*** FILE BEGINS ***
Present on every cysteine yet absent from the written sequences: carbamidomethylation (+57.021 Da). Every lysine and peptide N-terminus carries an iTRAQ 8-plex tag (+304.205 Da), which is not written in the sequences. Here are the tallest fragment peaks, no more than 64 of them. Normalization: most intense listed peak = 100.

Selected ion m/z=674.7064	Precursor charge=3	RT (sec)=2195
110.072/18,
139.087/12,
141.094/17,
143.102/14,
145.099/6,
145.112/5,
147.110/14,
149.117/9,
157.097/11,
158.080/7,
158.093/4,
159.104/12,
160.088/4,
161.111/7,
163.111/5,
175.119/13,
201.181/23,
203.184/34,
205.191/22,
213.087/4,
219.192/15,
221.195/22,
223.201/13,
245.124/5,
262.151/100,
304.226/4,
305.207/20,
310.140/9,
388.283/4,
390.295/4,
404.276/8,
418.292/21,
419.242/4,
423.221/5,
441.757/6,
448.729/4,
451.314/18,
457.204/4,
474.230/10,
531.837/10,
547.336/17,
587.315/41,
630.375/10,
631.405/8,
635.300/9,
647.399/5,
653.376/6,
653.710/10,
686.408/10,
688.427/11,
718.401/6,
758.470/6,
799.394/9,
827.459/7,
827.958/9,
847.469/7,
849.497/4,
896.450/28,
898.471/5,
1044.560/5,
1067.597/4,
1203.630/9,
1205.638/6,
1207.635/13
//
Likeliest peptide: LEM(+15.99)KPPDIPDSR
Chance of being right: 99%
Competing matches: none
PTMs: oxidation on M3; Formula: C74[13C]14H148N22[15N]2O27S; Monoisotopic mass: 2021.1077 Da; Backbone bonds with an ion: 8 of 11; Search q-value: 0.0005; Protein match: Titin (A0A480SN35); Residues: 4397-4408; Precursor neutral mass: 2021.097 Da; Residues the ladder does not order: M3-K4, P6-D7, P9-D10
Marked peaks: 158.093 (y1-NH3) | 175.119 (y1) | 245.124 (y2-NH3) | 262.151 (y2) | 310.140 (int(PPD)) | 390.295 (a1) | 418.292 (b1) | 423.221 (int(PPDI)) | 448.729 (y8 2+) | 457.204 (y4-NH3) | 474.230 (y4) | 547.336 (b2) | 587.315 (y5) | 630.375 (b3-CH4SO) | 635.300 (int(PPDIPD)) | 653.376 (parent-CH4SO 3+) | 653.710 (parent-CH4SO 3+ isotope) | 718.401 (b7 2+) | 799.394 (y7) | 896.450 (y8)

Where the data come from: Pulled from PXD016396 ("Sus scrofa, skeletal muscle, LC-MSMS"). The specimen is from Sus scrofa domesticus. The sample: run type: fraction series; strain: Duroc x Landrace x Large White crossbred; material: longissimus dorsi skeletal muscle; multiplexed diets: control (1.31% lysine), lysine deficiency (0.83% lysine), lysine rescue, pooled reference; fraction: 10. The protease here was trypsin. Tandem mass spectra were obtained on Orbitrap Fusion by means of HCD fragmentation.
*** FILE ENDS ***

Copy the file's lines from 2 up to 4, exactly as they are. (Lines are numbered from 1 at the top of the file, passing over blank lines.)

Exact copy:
Selected ion m/z=674.7064	Precursor charge=3	RT (sec)=2195
110.072/18,
139.087/12,